Whether a same-sex edge to mating intelligence makes for longer unions is unclear. Among the couples Gottman studied, the projected break-up rate for homosexuals, over a four-decade span, is a grim 64 percent (gay men are far more likely to split than are lesbians). The 40-year divorce rate for straight couples in first marriages is 67 percent. To amend George Burns: If you wait long enough, every couple wants different things.
"I don't believe in an America where the separation of church and state are absolute," he told 'This Week' host George Stephanopoulos. "The idea that the church can have no influence or no involvement in the operation of the state is absolutely antithetical to the objectives and vision of our country...to say that people of faith have no role in the public square? You bet that makes me want to throw up."
The GOP candidate was responding to comments he made last October. He had said that he "almost threw up" after reading JFK's 1960 speech in which he declared his commitment to the separation of church and state.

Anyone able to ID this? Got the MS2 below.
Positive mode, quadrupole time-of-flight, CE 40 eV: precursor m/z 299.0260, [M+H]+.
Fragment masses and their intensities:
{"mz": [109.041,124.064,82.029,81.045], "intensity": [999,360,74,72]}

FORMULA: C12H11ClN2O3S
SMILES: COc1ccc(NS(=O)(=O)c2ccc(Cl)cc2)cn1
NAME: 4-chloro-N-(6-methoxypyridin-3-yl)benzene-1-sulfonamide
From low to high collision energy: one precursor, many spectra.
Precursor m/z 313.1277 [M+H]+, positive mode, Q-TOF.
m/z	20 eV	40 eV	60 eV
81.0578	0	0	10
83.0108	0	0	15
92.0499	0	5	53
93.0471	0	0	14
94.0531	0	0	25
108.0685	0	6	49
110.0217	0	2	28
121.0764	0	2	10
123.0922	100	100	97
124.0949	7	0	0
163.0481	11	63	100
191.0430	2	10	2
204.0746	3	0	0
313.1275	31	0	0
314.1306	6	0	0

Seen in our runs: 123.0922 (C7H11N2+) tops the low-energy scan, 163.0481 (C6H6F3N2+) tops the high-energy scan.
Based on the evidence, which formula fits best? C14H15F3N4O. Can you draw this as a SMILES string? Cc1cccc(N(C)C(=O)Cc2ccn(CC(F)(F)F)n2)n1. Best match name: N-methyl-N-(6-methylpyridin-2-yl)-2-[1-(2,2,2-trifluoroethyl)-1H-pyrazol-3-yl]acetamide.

Santorum also on Sunday told Meet The Press host David Gregory that separation of church and state was "not the founders' vision."
The GOP candidate has been doubling down on religious rhetoric in an effort to court evangelical voters ahead of Super Tuesday. Last week, he questioned Obama's spiritual beliefs.
"[Obama believes in] some phony ideal, some phony theology ... not a theology based on the Bible, a different theology," he said.